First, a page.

This question illustrates how the current producer-pays presumption puts judges in an untenable position. How is a judge supposed to figure out whether a certain discovery request is worth the price when the person asking is not paying for it and the person who doesn’t want to provide the information says it is too expensive? Imagine a restaurant where you don’t pay for your food, but a third party is asked to decide whether the value you would obtain from the side dish you order is worth the price. Judges struggle to determine the proper scope of discovery without sufficient access to the underlying facts and with little or no knowledge about the costs involved. Even the most effective judicial managers cannot counteract the strong economic forces driving the inefficient outcomes under the current producer-pays paradigm.
A requester-pays default rule — with protections for parties who cannot afford necessary discovery — would encourage focused requests designed to obtain the information necessary for the just adjudication of the issues without the excessive costs currently experienced. It would encourage substantive assessment of cases before they are filed, create more realistic incentives to settle meritorious cases, and ease over-crowded court dockets by freeing judges from having to divine the value of particular information. It would do so while making it more likely that legal disputes will be resolved on the merits.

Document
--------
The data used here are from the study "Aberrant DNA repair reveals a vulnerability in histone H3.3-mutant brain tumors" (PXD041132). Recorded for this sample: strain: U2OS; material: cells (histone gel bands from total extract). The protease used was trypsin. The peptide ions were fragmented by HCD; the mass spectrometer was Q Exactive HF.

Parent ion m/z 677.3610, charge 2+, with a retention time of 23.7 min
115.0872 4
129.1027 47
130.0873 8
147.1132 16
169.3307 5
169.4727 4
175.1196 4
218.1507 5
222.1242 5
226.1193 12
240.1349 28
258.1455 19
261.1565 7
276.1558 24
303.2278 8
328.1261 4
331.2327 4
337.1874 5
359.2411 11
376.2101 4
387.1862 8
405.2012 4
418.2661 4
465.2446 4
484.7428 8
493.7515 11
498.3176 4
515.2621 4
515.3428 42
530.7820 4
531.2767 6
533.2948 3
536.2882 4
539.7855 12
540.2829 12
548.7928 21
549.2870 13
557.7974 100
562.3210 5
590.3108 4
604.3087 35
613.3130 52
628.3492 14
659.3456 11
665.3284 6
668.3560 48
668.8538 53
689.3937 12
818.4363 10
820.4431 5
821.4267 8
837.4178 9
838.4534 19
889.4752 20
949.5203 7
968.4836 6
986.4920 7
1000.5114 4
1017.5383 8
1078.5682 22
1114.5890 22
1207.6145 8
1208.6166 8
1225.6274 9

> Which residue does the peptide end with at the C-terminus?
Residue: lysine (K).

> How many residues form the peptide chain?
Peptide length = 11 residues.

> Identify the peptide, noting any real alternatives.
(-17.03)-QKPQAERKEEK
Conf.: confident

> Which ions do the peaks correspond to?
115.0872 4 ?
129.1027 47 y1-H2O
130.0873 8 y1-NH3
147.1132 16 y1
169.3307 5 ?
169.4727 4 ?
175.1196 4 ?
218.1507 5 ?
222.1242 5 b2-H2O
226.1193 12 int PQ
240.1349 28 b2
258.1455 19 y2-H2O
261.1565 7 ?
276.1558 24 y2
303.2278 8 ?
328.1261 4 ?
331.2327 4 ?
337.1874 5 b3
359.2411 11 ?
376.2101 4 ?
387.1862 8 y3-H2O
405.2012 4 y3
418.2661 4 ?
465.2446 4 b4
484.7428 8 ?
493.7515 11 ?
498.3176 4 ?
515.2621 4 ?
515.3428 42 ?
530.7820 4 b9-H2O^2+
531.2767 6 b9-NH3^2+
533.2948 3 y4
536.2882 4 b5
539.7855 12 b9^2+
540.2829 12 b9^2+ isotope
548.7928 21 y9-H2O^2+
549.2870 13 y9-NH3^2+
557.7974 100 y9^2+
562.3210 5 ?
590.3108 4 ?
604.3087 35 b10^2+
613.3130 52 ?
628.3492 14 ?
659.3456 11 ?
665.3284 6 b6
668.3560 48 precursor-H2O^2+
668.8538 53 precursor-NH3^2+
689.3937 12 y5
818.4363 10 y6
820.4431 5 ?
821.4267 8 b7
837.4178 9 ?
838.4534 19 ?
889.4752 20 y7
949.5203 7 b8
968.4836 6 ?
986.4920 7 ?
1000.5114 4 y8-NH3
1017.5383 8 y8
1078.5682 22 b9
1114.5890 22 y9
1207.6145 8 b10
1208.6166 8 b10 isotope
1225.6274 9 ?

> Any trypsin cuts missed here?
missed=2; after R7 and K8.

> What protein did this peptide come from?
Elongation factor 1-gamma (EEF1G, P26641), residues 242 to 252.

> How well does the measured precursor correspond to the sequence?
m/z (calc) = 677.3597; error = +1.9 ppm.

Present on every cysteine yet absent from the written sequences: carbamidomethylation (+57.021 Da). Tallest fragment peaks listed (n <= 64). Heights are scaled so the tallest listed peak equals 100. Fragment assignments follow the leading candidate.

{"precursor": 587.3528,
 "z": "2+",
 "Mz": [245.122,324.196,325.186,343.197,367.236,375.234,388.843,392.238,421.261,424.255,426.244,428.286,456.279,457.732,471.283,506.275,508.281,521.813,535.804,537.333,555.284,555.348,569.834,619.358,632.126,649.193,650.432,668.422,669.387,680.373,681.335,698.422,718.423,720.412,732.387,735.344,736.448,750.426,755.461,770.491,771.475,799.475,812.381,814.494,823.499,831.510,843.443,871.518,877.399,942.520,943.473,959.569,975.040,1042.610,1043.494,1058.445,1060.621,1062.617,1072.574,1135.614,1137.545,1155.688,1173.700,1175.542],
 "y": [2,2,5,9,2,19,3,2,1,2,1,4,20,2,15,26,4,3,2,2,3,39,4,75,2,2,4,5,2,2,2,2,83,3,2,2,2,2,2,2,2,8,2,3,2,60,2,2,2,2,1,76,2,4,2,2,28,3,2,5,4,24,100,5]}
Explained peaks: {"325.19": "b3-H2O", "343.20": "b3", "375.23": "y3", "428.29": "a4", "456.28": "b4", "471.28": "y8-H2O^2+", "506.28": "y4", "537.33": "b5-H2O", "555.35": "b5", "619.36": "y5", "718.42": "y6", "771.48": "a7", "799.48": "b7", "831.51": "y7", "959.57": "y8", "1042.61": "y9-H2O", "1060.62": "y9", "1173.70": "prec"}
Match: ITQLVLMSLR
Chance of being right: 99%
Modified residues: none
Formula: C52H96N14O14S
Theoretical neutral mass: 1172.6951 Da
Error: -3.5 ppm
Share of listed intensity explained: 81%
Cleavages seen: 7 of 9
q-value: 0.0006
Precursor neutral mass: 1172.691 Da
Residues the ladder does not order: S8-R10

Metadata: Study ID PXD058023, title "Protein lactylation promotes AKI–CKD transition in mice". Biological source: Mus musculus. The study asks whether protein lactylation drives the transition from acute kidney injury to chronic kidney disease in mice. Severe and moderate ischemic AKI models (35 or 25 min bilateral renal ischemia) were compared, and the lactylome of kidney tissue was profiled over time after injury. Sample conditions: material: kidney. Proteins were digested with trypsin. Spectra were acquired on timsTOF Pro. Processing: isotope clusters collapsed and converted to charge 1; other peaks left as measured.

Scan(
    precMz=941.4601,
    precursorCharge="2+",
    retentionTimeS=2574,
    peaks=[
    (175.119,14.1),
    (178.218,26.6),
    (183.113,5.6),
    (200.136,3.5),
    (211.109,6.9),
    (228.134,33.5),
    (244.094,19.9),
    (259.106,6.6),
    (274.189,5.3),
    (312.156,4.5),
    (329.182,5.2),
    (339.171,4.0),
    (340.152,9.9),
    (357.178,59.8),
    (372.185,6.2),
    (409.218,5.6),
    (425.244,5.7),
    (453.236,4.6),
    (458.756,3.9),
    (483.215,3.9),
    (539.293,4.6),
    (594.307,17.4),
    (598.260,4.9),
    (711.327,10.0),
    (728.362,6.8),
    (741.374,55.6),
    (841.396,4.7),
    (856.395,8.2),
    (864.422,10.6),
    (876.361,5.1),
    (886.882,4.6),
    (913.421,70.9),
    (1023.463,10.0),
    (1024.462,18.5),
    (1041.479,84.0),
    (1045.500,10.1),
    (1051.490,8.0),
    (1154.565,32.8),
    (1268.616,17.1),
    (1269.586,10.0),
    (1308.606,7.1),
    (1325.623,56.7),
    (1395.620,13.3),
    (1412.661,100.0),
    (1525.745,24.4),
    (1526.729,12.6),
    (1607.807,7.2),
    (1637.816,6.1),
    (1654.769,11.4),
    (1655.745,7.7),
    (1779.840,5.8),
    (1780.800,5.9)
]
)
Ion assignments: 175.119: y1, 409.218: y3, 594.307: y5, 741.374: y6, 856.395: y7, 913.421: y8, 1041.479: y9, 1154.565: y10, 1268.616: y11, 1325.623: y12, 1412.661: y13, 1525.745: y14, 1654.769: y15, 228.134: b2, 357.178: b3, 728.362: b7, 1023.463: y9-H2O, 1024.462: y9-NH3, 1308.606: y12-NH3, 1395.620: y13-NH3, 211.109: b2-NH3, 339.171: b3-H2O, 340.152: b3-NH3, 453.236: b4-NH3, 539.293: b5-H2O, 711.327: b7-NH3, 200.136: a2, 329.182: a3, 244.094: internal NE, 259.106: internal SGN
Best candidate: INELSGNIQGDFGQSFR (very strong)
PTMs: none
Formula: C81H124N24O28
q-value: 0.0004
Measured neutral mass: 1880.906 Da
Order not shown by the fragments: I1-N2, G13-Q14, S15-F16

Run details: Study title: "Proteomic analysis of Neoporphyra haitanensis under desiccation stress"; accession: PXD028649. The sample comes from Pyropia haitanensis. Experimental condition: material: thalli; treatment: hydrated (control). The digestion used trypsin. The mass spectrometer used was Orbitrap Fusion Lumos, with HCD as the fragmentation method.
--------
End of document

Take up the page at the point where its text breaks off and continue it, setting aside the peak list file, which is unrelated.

How great is the potential of a slippery-slope developing, where most judges quickly opt for cost shifting whenever a discovery dispute arises?
Vail: I don’t think judges are so reflexive that immediately they automatically will opt for cost shifting. I do fear, however, the corrosive power of many requests and time passing. As requests for cost shifting become more frequent in cases where debate about it might be appropriate, the idea will begin to pervade cases in which it never should be a consideration. Decisions in the big cases will be reported; decisions in the routine cases will not. The arc of the law will bend toward the reported cases, despite their rationales not being applicable to the routine.12
Dahl: This does not appear to be likely, which is unfortunate, because a requester-pays default rule (with appropriate safeguards to ensure access to justice) would have tremendous benefits for our judicial system. Our judiciary has been slow to recognize the fundamental change to litigation dynamics caused by the creation and storage of electronically stored information (ESI) and the power of requester-pays provisions to be a self-executing restraint on inefficient discovery that is not justified by its importance to the claims and defenses.
The use of the term “slippery slope” implies that there would be something wrong with judges applying basic economic principles to lawsuits. Yet there is nothing unfair or “punitive” about the idea that a litigant must bear the costs of litigating his claim. Indeed, conventional economic theory on prices as a mechanism for efficient allocation of resources is adequate justification for a “requester pays” rule. Prof. E. Donald Elliott explains: